You notice I've already mentioned Frisco and San Antonio; 7 of the 8 Texas League franchises are on my list. Round Rock's attendance has actually slipped a little since they moved to the PCL. Does that mean Tulsa would drop if PCL replaced TL there? I'm not sure... if you put the factors together (right-sized population, only WNBA competition, a market far enough from Oklahoma City to stand alone, but close enough to be the rival to energize that market), I really like that idea. Little Rock could be an interesting choice. I'm not sure I'd want to mess with NW Arkansas (U of A). Springfield and Corpus Christi are intriguing. Still, I'd seriously try to pull strings for Tulsa.
Besides the Portland area and Honolulu, I have Oxnard, McAllen, and Santa Rosa on this list. I suspect none have the proper ballpark. Furthermore, the California markets are probably close enough to Dodgers and Giants to warrant MLB ownership. McAllen definitely gets my attention, but I'm not sure I get the warmest fuzzy about the place. Transportation would be a bit of an issue. It should be considered, but it's not Tulsa.
Bakersfield is far enough from Los Angeles to be considered its own market, large enough to be viable... and stingy enough that the owner of the Blaze is said to be preparing a private funding package to replace Sam Lynn. Fresno could use some help, but Bako is a gamble.
We've touched on El Paso. The question of their past failure is noted. I could argue a new park closer to downtown would help. What are the chances of that?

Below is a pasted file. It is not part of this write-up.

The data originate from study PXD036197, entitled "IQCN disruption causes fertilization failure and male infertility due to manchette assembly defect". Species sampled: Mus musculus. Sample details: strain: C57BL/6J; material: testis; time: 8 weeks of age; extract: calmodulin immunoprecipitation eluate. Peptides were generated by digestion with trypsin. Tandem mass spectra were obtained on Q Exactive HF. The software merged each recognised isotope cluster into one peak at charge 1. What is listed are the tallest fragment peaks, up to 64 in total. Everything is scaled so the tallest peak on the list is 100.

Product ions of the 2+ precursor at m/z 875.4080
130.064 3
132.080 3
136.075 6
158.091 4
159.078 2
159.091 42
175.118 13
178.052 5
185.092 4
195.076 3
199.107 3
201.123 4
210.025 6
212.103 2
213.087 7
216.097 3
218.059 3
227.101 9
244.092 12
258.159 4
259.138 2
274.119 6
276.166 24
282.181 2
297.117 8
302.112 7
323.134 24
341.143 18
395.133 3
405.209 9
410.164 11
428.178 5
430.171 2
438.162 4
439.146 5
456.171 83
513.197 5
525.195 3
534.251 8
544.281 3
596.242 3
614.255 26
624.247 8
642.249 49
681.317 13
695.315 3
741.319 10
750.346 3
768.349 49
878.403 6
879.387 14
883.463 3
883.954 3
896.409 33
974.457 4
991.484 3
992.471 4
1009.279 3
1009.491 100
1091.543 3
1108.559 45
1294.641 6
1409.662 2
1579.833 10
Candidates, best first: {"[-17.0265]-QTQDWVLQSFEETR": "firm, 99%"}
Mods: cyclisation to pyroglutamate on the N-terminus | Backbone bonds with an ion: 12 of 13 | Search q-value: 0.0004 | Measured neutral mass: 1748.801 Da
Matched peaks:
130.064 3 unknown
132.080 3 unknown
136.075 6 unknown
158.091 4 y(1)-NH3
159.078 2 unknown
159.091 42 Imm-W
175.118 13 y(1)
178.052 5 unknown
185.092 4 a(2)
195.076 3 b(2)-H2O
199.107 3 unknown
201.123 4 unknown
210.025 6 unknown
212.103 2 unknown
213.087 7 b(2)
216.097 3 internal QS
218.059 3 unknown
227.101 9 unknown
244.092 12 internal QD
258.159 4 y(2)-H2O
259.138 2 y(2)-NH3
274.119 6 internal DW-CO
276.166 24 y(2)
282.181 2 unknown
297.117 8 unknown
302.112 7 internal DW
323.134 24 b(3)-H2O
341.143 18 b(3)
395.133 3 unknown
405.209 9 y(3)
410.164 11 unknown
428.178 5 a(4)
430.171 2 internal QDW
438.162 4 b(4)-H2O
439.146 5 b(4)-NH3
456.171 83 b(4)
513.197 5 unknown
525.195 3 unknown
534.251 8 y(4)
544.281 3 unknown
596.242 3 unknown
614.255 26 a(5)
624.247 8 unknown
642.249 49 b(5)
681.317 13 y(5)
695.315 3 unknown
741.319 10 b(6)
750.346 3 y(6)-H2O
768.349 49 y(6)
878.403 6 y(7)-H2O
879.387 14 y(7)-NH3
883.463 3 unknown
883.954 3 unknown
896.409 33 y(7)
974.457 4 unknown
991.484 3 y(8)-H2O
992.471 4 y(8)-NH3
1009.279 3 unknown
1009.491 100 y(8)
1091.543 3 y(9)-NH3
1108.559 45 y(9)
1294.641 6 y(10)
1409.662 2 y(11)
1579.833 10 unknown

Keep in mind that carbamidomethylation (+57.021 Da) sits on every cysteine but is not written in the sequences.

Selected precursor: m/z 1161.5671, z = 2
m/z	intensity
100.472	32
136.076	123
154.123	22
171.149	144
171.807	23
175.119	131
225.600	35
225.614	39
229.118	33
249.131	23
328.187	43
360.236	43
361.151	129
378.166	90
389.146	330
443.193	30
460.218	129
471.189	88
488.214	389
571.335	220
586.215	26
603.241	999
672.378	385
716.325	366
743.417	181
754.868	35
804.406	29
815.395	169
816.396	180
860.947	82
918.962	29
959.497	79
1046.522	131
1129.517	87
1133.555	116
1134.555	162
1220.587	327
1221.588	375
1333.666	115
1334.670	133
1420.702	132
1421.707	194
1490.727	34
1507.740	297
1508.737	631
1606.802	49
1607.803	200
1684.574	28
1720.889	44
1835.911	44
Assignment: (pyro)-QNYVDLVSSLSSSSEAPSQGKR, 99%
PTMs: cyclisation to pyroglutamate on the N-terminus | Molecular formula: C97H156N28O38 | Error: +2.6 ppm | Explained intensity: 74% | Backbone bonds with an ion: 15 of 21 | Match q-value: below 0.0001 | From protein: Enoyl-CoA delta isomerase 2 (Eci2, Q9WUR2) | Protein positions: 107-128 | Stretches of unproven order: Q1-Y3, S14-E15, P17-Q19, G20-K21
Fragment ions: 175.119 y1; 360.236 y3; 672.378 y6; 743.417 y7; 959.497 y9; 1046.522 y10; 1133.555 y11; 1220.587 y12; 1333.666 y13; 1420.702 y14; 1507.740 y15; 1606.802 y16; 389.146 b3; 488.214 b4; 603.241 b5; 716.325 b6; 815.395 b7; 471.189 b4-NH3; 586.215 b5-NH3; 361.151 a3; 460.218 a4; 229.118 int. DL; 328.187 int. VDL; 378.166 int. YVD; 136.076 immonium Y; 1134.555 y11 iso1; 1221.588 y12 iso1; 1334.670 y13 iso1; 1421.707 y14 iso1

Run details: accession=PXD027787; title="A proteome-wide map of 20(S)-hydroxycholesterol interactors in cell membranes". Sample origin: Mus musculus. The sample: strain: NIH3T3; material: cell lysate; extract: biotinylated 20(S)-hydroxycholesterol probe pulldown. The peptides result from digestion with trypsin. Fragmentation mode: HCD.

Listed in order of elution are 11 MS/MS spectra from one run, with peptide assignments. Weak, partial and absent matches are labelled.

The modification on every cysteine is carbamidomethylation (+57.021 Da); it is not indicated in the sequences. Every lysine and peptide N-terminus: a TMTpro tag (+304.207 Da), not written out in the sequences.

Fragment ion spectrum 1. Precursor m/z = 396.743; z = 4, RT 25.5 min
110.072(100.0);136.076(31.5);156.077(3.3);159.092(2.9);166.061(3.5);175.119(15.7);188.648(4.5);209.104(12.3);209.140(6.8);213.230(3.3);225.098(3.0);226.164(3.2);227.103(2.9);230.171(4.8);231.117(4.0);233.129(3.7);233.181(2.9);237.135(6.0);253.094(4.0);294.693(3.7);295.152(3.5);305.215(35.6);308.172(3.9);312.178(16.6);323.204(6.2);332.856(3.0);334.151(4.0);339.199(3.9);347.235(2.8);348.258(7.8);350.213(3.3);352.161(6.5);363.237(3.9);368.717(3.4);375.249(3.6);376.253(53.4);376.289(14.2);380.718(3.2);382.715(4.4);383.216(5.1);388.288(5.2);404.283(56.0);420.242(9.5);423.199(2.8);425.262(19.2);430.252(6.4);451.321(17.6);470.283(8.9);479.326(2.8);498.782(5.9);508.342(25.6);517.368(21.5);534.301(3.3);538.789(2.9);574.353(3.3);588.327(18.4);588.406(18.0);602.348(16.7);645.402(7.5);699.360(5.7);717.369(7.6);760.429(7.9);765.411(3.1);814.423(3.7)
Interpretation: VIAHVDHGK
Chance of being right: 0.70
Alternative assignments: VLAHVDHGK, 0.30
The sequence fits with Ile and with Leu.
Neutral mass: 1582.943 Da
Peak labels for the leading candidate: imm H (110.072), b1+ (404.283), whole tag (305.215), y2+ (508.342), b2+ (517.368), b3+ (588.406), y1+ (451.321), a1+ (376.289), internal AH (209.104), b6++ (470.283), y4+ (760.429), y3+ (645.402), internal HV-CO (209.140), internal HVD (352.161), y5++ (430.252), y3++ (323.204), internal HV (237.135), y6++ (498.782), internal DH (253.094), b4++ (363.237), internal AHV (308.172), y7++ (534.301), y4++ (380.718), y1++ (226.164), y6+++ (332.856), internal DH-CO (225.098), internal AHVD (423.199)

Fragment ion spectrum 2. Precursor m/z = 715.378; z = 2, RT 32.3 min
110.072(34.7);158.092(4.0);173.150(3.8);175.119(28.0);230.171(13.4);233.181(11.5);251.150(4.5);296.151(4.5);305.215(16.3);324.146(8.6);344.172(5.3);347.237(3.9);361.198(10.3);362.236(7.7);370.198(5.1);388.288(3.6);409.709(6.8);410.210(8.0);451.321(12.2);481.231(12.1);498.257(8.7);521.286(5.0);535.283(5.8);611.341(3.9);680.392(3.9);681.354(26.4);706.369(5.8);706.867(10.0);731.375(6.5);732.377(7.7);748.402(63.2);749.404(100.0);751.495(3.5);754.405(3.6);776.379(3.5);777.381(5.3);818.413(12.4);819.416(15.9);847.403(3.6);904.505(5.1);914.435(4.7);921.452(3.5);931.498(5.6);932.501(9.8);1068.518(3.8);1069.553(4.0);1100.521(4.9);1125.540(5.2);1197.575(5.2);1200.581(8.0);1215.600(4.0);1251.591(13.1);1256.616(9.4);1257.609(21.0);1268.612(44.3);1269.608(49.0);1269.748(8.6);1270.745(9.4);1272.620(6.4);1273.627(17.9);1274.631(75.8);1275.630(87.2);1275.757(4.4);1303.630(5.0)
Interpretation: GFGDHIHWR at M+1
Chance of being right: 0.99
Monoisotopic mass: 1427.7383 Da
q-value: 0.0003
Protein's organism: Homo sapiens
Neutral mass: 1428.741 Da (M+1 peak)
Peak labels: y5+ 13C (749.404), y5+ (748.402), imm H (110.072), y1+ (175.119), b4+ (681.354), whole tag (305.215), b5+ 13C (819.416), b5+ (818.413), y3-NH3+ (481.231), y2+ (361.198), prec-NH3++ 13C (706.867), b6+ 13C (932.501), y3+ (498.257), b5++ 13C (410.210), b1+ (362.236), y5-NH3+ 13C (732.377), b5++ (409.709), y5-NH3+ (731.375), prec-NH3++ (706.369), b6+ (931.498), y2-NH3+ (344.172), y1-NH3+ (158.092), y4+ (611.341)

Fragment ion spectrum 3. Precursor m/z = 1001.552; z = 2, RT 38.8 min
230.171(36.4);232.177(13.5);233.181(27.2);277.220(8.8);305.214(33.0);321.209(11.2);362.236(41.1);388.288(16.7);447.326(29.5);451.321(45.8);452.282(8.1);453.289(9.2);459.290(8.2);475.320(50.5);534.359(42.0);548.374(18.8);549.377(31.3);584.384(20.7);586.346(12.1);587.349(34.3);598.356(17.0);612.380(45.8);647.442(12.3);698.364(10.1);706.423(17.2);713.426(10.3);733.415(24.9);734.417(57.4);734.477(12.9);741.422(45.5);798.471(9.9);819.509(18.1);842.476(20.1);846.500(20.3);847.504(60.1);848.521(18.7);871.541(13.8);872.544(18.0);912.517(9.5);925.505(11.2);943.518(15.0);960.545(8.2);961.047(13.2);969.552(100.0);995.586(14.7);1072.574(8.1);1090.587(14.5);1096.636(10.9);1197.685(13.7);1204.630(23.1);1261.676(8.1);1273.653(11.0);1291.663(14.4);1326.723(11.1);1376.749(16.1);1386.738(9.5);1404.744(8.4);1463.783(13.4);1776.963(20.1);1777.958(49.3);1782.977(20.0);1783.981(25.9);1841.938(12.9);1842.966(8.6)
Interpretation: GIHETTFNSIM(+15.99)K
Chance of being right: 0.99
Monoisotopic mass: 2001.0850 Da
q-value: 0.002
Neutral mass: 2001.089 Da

Stockton? Really not. They're in Sacramento's TV market.
Wichita? I think I could make that argument, though I wonder if Wichita State is too big a deal? Don't know for sure.
Jackson, Mississippi? They might be in the footprint (close to New Orleans), but I have my doubts.
Modesto, California? Also in Sacramento's TV market, and they'd need a whole new ballpark they're not going to get.
Visalia, California, is shockingly on this list. I have a theory that Fresno would go Cal League if Visalia pulled off AAA. Too close to Fresno.
Actually between Modesto and Visalia in market size, but is notable enough to close this discussion: Spokane. They may have a big college basketball presence, but they turn out for other stuff. Indians ownership IS interested in PCL. While Avista could use a few improvements, it's hosted PCL before. Southwest does fly there. I think all that puts Spokane in a better position than Boise, frankly.
So... Tulsa, El Paso, McAllen, Boise, Spokane. What do you think?
Well done, Pounder. I had not even thought of Spokane. El Paso has a big enough park to use right now, and I think they would have no problem drawing more fans than are showing up in Tucson. San Antonio's park is too small, and it is also out in the sticks--something bigger would have to be built, and built closer to town. Don't know that Visalia would work, plus they just spent $$ expanding their stadium, which is still the smallest in pro ball. The one fly in the ointment I see is Las Vegas. Cashman Field is 30 years old, and is not a very comfortable place to watch a game. Their attendance numbers have been basically the same for all 30 years they have been there, while at the same time the area's population has more than doubled. I don't know how much longer they can stay there--of course, the PCL would be upset, as it is pretty easy to get to LV; travel is very easy.
Edmonton might still be a viable AAA location if the Toronto Blue Jays see any value in having a Canadian affiliate, although why they would chose Edmonton over Ottawa beats me. Travel cost and border hassles still remain the biggest drawbacks to Edmonton being involved in any US league.